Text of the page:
Thursday, November 28, 2013

This is Le Havre

I should clear something up for a lot of people.  We are not living in Paris.  We are living in a little town called Le Havre, a port city right on the coast of the English Channel.  It's two hours away from Paris by train.  The city is the largest in Normandy, and dates all the way back to 1517, although you would never be able to tell.  You see, Le Havre is a bit of a tragic story.  It was quite literally wiped off the face of the earth during WWII.  Only a handful of buildings survived, included two really old churches.  How is it always the churches that survive such widespread destruction?  Something to think about, I suppose...

So of course after the war it was rebuilt, but unfortunately it was rebuilt during the 50's, 60's, and 70's...quite possibly the most disgraceful period of architecture the world has ever seen.  Le Havre is now known as the concrete city, and it lives up to its moniker.  The city itself is situated on a natural harbor and beautiful hill overlooking the English Channel, and like the rest of Normandy, the landscape is absolutely gorgeous.  Unfortunately, there is just a lot of ugly architecture getting in the way.

No, this is not Hiroshima, it's Le Havre.

I could only find a few pictures of what Le Havre looked like before the war.  But what I found makes me very sad.  It was classic French, very Parisian.  This was a bustling port city, not some small town.   Obvioulsy Le Havre wasn't the only city nearly wiped off the face of the earth due to Hilter's madness.  I found this fascinating thread showing cities all around Europe and what they looked like before the war, including Le Havre.  Take a look.  Obviously, WWII sucked.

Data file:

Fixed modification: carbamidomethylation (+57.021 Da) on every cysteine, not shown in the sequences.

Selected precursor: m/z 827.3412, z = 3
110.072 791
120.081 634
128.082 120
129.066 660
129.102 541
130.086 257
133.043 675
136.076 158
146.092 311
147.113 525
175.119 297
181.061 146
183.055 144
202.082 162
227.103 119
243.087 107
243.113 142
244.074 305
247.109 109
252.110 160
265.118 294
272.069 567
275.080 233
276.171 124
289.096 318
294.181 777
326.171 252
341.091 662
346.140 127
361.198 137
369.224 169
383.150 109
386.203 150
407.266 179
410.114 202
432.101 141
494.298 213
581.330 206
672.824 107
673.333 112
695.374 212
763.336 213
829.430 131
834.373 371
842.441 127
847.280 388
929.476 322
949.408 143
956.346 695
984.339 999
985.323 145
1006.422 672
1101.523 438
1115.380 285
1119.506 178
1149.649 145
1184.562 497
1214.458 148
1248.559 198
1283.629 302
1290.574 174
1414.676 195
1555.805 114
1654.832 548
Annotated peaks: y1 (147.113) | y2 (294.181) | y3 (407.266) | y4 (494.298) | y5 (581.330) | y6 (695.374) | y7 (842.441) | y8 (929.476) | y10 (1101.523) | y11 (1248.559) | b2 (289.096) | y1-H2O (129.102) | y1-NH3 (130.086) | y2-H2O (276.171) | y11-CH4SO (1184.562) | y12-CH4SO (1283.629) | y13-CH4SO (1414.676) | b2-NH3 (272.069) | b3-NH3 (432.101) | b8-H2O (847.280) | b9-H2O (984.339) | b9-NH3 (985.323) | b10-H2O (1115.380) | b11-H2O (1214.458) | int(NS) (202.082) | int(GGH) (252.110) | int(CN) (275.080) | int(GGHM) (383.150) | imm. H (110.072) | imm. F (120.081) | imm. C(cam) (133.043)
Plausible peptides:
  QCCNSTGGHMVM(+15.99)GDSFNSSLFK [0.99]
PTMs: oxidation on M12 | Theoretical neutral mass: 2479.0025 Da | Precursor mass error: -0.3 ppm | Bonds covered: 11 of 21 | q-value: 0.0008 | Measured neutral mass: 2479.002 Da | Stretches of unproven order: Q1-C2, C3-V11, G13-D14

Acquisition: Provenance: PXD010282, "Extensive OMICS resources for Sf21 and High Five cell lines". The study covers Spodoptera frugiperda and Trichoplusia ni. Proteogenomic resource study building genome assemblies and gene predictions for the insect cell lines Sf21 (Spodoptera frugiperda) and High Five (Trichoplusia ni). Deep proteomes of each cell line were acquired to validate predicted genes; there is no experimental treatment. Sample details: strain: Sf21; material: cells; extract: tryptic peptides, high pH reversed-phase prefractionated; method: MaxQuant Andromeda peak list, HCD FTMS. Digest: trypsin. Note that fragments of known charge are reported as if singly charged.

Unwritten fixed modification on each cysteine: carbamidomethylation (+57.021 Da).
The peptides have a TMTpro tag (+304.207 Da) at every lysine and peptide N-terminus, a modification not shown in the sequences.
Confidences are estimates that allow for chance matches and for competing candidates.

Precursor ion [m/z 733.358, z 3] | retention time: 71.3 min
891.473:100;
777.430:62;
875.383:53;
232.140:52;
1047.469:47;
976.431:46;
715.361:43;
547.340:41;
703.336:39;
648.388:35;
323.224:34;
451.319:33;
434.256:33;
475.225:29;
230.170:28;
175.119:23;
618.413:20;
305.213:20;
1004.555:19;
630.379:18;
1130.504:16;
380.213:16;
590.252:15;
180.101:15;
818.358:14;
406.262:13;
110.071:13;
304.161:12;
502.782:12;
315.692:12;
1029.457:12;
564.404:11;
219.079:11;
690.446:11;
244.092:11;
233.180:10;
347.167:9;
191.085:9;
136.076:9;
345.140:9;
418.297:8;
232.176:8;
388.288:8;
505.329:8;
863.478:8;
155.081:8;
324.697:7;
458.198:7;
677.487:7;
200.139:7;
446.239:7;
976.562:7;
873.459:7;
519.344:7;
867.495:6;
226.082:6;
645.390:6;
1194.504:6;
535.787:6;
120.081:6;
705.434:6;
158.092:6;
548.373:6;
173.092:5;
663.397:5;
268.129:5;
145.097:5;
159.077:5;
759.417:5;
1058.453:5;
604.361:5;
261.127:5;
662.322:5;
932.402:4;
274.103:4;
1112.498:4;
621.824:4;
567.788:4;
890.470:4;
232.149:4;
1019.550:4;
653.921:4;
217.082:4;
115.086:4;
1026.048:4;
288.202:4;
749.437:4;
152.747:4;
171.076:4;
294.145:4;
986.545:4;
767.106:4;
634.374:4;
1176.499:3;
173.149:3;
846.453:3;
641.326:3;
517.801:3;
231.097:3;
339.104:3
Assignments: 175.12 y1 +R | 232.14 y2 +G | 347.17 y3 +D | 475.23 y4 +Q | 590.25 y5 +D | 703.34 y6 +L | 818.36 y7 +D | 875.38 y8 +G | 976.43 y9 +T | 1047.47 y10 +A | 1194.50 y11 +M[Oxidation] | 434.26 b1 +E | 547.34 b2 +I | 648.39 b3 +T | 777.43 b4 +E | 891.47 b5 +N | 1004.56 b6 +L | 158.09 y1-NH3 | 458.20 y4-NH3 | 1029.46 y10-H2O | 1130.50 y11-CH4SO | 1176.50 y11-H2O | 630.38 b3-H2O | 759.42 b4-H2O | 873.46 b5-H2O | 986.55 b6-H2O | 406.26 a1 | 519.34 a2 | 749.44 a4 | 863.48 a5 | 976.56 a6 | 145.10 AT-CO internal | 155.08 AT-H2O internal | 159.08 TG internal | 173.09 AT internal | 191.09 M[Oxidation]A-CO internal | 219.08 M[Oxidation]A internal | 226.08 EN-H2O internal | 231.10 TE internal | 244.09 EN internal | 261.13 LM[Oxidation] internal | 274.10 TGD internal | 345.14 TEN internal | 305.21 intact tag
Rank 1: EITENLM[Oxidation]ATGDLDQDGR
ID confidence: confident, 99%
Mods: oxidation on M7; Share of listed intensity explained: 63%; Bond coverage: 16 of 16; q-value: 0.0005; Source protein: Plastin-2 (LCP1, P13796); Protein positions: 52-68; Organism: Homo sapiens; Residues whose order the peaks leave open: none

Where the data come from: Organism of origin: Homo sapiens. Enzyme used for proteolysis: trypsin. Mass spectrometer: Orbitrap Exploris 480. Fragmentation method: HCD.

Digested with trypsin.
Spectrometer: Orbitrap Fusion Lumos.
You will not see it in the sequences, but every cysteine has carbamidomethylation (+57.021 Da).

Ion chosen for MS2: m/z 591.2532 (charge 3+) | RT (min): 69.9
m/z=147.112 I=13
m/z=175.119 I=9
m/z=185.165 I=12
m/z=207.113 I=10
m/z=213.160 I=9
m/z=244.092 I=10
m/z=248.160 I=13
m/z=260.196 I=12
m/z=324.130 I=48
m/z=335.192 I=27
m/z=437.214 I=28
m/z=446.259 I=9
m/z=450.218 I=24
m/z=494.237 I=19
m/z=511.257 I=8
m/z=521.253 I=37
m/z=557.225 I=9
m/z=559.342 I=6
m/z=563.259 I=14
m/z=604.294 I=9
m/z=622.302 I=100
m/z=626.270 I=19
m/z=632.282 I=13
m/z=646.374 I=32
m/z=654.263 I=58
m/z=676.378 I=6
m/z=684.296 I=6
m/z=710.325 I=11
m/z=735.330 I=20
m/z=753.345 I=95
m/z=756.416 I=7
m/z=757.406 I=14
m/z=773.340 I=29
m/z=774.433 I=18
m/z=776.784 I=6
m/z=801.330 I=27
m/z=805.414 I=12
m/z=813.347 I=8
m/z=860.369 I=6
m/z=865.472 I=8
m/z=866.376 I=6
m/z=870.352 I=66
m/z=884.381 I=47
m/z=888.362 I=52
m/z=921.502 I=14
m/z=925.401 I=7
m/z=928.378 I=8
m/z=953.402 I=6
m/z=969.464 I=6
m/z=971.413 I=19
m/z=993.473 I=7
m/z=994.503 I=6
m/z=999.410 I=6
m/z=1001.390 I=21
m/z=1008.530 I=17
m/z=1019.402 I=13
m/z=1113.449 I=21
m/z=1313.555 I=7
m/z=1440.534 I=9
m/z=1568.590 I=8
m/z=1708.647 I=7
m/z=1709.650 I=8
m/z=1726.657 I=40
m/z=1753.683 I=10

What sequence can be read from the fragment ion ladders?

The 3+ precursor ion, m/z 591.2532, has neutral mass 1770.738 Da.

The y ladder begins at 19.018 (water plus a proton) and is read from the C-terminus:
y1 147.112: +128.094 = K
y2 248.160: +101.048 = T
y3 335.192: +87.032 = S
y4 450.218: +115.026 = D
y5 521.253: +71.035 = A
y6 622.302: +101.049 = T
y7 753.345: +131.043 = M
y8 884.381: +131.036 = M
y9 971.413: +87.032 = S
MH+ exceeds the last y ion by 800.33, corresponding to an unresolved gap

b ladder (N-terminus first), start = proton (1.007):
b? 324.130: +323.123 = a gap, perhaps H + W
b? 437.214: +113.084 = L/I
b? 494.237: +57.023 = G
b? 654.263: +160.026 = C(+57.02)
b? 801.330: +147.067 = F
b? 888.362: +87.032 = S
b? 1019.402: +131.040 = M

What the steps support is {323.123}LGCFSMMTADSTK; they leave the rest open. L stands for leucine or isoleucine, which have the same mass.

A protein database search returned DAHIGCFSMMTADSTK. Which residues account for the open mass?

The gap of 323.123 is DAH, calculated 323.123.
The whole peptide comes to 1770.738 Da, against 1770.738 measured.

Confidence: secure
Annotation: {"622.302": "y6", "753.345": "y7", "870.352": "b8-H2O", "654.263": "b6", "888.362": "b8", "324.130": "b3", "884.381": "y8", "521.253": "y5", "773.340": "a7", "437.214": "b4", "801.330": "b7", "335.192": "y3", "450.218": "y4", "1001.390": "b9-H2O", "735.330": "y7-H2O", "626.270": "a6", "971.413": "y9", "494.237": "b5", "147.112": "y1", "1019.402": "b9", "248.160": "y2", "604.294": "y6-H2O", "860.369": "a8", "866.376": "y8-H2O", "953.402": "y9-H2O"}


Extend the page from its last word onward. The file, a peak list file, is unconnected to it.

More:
So yeah...Le Havre.  It ain't Paris, but that's alright.  The people are incredibly nice and helpful here.  That's not always the case in France.  It's also really cheap to live here.  Our apartment costs €390 a month.  You can get a delicious lunch for €5.  We are saving a ton of money for travel.  If we lived in Paris, we couldn't afford to ever leave.  So living in Le Havre definitely has its benefits.  It's also 10 minutes away from some truly medieval, classic and beautiful French towns.  I would equate living in Le Havre to living in Kenner.  Sure, it's Kenner, but it's 15 minutes away from New Orleans.  Ok, that might be making it sound worse than it is...  There are some extremely nice parts, and some extremely rich parts, I just haven't seen them yet.  I will definitely let you know when I do.  For now, this is Le Havre.

Well, this is Paris, where we would spend our first night.  This was our view.  

A little poppy before heading to the Vampire Weekend show.  Not a bad way to start a trip.

Early morning train to Le Havre.

Our neighborhood in Le Havre.


Random church right off the beach.

Trying to figure out what that little door is for.

As you can imagine, the weather in Le Havre is quite cold.  Most of the time its just gray, with a slight mist.  Think Seattle.  It's not bad all the time, but it can change in a second.

Hotel de Ville = City Hall.

The really cool thing about our neighborhood is that we're six blocks away from Graville Abbey, the oldest building in Le Havre, dating back to the 9th century.  At least this didn't get bombed.  It was closed when we went, but it still offered some fantastic views of the city.

Le Havre's skyline.

You know I love a good cemetery.

A typical Le Havre neighborhood.

Another building to survive the bombs.

Le Havre Cathedral, the second oldest building in Le Havre, dating back to the 15th century.  

Doing laundry in a laundry mat really sucks.

They don't celebrate Thanksgiving in France, and in fact, the whole concept confuses them greatly.  So, starting in mid November you start to see Christmas stuff pop up everywhere.  So when you get down about the state of consumerism in America, take comfort that this happens pretty much everywhere.  (And I loathe Black Friday...)

These are my first impressions of Le Havre.  I have only explored 1% of the city, so take it for what its worth.  Much more on this town to come, as well as some of the more curious French customs.  So long for now.  And Happy Thanksgiving!